Empire on Parade features the westward journey of freight train #401 from Minneapolis to Seattle and the industries and agriculture it serves along the way. We also get many views of the GN’s flagship Empire Builder passenger train.

It’s a festival of first-generation diesel locomotives including representatives from EMD, Alco and Baldwin.  In color.  So let’s take a journey during the hey-day of the post-war Big G.

The Empire Builder is about to drop a semaphore signal somewhere in the Montana Rockies. Note the 3 short Great Dome coaches and 1 large Great Dome lounge car which helps date the film after late 1955.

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The Polar Express 2004

Warner Brothers

Ah, Polar Express.  A 21st Century classic Yuletide movie and the fund-raising savior of tourist railroads everywhere.  The soft-focus animated film featuring a magic train and steam locomotive on its way to the North Pole, Christmas Eve.

And WHAT a locomotive! Can you get any more Christmassy than Pere Marquette #1225, a “Superpower” 2-8-4 Berkshire built in October 1941 by the Lima Locomotive Works? Filmmakers used actual blueprints of this steam engine to assist animators along with recorded sounds made by PM #1225.

Hey, Christmas (12-25-2020) is coming up soon, so climb aboard with a bunch of other lucky kids and ride with conductor Tom Hanks to (maybe) see Santa away up North. All Abooooooard!!

How would you like to see this pull up your street? I love the rounded-end heavyweight observation car with Mars light and P.E. drumhead. Better hold onto that golden round-trip ticket real tight, son…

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Case of the 12th Wildcat 1965

CBS Television Network

Oh, this one should make both my brother and my wife go, “Gah!!…NOOOOoooo!!” (neither can STAND Perry Mason for various reasons, best not discussed here).

But…it’s my blog and there’s trains in it, so a-posting I will go. Three different railroads are seen in stock footage, but more about that later.

Originally broadcast on Halloween night 1965, “12th Wildcat” featured a Southern Pacific passenger train from San Francisco to Los Angeles on SP’s Coast Line. The action takes place in the dark of early morning onboard a lounge car and a couple sleepers in the first 12 minutes of the feature.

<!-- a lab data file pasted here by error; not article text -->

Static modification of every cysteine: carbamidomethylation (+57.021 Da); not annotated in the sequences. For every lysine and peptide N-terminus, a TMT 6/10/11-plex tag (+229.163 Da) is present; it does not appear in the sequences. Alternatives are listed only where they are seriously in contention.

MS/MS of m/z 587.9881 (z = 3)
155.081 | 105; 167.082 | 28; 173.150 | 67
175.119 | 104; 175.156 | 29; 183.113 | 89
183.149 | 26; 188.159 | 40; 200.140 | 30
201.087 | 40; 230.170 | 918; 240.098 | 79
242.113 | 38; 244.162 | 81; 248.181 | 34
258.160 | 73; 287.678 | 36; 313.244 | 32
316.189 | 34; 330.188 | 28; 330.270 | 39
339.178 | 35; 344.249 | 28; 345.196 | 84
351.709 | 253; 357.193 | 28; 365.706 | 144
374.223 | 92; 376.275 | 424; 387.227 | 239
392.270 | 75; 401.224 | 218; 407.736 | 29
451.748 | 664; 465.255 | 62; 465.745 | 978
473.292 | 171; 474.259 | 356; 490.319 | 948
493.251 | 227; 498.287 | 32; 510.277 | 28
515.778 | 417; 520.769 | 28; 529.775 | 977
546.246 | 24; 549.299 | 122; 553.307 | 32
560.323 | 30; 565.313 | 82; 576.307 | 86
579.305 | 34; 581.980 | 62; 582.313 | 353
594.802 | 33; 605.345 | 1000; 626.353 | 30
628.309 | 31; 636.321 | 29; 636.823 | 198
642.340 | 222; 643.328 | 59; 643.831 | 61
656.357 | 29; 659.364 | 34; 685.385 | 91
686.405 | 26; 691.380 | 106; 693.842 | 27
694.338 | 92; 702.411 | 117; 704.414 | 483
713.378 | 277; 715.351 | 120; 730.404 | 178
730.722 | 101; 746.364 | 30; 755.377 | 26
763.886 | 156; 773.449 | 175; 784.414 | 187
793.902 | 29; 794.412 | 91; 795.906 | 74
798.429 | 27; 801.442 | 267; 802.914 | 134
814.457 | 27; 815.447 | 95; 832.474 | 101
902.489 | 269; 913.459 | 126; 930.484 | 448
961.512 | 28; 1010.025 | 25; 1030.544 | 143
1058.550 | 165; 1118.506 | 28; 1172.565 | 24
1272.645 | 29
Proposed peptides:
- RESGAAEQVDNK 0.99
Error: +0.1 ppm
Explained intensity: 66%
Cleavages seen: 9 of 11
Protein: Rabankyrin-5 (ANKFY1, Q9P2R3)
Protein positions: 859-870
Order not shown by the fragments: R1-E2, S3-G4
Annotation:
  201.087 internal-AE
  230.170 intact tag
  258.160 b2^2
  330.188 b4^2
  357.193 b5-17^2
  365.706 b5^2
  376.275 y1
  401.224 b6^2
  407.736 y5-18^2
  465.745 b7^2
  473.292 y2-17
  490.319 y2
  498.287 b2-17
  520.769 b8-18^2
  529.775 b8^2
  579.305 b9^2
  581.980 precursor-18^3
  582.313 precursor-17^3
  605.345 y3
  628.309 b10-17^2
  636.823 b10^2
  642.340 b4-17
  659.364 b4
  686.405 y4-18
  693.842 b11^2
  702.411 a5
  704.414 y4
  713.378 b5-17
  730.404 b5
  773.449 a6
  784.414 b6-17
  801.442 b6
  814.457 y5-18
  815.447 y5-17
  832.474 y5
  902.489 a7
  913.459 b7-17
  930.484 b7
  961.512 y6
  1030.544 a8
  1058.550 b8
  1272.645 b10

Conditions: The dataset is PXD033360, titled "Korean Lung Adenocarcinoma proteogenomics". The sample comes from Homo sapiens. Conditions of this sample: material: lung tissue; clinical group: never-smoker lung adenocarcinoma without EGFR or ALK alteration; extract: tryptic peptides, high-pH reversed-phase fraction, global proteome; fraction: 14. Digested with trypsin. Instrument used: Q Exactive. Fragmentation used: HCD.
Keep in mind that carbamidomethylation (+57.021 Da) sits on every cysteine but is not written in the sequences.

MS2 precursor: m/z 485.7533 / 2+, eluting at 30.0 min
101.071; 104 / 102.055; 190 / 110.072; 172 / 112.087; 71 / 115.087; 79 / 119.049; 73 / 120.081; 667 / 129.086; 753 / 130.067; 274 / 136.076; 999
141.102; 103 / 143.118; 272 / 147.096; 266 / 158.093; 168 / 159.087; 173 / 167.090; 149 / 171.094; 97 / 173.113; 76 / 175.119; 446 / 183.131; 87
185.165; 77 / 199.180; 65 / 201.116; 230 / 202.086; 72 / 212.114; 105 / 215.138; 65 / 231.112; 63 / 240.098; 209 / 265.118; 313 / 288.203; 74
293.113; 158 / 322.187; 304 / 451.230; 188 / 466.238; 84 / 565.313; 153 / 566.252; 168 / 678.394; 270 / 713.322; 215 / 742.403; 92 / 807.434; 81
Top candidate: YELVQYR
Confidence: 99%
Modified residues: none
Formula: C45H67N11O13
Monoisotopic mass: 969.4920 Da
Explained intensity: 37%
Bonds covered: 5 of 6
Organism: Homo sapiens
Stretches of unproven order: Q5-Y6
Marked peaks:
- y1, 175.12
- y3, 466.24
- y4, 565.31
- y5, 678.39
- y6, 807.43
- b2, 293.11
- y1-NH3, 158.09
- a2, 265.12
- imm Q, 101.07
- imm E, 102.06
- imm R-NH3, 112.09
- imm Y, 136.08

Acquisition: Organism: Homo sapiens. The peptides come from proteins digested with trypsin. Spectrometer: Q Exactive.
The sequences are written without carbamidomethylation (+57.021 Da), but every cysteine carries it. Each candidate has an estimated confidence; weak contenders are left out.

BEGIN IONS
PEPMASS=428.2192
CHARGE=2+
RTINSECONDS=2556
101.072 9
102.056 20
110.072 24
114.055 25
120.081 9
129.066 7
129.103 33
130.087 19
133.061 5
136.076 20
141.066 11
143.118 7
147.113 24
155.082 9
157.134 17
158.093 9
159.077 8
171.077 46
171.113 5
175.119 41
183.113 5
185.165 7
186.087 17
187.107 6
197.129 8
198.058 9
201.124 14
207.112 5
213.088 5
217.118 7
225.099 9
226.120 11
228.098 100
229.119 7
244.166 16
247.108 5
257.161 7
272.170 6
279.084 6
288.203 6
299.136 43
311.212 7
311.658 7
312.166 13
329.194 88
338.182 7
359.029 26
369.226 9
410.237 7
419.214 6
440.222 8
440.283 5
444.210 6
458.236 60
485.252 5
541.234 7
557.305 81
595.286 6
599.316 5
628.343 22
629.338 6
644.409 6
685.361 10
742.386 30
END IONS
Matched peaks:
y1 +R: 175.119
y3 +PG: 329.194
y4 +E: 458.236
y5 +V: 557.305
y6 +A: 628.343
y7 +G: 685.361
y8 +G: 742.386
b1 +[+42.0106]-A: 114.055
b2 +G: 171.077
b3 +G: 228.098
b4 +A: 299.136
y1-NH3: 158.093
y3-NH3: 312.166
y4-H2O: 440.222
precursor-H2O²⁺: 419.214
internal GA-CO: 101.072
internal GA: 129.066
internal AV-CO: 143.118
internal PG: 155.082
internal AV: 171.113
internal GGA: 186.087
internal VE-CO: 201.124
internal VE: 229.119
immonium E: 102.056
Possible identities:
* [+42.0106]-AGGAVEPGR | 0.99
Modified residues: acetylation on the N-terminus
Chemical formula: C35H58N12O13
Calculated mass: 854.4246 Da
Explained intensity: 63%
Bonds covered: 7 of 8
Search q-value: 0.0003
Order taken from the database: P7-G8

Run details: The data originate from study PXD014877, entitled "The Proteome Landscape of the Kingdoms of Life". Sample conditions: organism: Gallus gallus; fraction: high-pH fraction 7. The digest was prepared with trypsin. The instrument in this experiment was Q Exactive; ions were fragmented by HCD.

Come along and watch with amusement as I search for clues to the identity of some poorly-lit railroad equipment. Objection! Counsel is assuming a fact not in evidence and is leading the witness!

I include this interior shot of the lounge car purely for this guy’s wonderful, leering smirk.

It’s probably just a set, but includes a well-stocked bar — which fuels a drunken souse leading to murder!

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Superman 1978

Warner Brothers

“More powerful than a locomotive!” I remember watching Superman in the theatre when it first came out. Great, fun film and quite a few train scenes to boot. It was a pleasure to get a copy on DVD then go back and research all the locomotive and train sets seen.

The movie would feature a GMD FP7, an EMD FL9 and 3 EMD SPD40F locomotives as well as a studio mockup of villain Lex Luthor’s (played by Gene Hackman) underground lair — done up as a flooded section of Grand Central Terminal in New York! It’s the late 1970’s, so there is plenty of pre-Superliner, “heritage” equipment to be seen.

Let’s take a trip on the Canadian Pacific, the New Haven and Santa Fe railroads, shall we? All Aboard!

The Kansas Star hurtles past the camera under a magnificent sky. This FP7-led passenger train would soon encounter a young Clark Kent racing alongside.